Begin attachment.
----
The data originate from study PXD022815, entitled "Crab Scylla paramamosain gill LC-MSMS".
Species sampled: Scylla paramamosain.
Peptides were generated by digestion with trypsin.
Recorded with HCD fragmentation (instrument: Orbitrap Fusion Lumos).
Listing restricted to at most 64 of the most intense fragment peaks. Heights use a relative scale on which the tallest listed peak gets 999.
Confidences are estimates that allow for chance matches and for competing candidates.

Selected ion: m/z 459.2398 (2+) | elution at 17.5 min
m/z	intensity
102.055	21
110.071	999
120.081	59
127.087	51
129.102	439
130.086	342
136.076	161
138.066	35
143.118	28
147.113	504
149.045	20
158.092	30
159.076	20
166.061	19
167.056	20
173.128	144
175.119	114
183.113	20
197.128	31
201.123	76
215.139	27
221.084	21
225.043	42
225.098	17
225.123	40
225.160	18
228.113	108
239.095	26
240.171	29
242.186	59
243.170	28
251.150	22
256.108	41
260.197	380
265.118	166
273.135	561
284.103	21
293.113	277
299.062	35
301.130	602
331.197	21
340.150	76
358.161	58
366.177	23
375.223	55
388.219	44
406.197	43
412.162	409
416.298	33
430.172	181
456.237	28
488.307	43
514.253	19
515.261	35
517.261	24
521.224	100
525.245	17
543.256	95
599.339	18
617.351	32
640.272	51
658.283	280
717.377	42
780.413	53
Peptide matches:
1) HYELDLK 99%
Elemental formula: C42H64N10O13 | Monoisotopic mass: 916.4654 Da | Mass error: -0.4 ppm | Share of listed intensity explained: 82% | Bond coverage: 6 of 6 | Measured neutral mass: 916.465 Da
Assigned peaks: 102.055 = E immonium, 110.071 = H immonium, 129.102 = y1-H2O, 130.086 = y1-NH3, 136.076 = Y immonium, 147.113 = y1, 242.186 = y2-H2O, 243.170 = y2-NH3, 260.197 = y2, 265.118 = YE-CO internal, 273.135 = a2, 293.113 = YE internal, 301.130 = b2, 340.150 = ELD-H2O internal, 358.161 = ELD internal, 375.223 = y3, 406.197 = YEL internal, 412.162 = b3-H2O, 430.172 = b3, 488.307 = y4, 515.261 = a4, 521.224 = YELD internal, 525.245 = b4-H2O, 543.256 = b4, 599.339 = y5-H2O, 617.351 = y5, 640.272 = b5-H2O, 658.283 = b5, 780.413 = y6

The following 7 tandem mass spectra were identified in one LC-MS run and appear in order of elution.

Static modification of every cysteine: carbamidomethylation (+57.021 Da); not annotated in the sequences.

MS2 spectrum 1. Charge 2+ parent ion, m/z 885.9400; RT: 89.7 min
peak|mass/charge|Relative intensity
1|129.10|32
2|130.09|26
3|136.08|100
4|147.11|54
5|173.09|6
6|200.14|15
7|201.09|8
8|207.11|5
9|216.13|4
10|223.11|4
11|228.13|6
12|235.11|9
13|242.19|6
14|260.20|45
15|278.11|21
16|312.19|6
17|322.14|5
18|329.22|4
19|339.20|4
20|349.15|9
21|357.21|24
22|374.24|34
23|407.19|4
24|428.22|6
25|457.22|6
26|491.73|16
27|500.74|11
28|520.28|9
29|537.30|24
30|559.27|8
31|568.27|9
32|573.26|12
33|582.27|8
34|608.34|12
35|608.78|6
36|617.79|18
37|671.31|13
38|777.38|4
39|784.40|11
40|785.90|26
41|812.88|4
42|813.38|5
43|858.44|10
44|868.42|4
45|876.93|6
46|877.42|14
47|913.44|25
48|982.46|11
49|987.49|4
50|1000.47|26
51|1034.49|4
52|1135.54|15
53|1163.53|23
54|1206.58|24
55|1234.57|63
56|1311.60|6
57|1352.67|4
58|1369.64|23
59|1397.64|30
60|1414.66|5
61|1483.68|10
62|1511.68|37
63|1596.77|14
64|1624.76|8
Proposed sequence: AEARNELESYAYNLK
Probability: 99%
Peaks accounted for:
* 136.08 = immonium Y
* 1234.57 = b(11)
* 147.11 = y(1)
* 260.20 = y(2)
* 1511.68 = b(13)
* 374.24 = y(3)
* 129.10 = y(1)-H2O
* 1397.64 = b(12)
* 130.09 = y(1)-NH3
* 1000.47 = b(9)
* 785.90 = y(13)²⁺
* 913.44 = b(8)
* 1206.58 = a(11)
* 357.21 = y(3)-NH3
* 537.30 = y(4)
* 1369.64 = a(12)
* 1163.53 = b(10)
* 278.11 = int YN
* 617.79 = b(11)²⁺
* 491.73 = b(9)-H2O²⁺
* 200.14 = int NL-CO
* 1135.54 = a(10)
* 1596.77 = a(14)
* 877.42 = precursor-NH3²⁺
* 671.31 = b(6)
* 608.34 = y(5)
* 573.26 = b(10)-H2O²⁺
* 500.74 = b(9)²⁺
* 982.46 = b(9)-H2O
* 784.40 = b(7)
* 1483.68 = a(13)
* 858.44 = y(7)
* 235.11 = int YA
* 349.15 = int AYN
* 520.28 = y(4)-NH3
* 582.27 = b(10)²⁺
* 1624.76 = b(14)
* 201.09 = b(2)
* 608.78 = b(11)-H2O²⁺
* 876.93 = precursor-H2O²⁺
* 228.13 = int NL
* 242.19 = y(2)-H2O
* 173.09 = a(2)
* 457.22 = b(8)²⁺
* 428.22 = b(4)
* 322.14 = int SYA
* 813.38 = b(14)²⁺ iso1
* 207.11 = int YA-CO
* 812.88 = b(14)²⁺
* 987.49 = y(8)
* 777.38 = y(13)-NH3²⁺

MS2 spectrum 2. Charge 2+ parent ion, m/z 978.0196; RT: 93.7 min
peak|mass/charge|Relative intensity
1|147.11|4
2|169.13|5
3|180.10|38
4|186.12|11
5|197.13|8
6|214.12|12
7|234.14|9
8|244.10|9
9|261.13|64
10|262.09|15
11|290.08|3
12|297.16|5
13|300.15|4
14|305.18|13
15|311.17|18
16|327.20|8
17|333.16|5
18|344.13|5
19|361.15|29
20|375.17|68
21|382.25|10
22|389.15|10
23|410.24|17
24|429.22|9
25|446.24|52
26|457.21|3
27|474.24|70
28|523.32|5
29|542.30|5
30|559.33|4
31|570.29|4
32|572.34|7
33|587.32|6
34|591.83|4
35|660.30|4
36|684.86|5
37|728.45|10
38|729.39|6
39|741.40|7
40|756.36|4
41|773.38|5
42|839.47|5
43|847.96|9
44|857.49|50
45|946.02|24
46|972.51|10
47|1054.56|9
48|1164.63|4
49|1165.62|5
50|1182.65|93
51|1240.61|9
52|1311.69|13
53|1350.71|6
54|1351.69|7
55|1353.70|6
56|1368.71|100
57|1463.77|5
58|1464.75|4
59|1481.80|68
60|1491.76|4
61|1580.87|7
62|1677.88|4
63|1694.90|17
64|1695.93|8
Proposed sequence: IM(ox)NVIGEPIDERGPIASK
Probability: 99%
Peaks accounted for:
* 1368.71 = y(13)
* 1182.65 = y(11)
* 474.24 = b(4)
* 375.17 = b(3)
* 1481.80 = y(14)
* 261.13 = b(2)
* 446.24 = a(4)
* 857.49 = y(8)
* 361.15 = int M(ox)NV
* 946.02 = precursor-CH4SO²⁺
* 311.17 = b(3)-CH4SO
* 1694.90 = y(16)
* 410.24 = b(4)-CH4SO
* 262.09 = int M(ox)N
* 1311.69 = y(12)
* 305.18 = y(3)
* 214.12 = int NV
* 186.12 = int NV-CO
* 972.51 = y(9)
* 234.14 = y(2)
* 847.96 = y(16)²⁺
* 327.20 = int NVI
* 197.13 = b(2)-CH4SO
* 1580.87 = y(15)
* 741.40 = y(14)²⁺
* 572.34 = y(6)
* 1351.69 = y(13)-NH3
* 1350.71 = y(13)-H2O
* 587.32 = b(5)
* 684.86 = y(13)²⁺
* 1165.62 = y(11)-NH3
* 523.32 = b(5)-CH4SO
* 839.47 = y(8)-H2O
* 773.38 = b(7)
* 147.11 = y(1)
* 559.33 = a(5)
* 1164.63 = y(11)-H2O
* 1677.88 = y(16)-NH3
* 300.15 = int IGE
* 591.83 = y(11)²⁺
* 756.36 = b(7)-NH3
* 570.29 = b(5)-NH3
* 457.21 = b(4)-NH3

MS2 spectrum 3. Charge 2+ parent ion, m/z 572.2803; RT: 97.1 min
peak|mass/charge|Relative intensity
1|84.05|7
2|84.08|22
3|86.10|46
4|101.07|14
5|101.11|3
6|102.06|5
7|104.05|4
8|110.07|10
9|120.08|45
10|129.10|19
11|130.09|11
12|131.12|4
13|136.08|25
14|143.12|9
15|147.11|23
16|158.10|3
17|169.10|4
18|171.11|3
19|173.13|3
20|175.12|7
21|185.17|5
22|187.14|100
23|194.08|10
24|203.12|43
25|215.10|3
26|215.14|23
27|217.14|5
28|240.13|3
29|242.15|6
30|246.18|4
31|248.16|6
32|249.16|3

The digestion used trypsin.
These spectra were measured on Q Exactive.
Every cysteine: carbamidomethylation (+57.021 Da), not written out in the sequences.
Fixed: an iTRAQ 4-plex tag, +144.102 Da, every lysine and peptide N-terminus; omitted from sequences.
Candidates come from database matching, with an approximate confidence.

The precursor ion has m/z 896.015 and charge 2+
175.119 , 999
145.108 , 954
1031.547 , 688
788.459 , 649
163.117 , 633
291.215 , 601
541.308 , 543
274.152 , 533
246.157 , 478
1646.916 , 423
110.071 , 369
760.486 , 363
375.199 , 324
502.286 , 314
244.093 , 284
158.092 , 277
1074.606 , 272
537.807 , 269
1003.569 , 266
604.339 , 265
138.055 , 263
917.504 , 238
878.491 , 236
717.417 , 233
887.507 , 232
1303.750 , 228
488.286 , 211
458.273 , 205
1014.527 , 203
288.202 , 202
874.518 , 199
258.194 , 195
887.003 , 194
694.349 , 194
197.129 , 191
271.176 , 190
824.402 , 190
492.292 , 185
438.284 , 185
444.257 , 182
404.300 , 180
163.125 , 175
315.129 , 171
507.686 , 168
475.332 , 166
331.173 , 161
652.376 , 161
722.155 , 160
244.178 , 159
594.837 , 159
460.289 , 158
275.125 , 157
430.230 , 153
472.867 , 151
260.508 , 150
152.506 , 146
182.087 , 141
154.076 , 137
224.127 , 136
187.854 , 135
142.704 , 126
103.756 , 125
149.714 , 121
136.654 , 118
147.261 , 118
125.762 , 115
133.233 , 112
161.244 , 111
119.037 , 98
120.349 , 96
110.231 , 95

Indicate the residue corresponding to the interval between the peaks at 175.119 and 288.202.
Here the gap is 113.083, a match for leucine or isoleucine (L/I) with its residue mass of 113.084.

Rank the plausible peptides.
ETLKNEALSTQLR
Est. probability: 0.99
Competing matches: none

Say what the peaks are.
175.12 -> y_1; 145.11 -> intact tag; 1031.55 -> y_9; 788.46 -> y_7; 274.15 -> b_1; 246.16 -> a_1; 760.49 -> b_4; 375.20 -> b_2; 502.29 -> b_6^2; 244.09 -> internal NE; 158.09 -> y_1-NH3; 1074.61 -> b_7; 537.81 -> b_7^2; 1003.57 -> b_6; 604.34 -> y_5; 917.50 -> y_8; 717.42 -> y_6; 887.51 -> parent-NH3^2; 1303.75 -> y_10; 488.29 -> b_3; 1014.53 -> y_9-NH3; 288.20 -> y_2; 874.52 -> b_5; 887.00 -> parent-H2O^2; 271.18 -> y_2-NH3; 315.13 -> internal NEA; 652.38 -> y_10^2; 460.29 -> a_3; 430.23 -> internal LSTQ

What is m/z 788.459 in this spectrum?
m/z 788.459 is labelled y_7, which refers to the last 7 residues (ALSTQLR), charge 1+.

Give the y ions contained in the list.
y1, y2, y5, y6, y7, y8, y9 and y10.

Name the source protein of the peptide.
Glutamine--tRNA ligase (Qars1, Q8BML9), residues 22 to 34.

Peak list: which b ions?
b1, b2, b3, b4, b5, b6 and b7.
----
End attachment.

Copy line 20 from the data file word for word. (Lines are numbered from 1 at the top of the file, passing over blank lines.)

158.092	30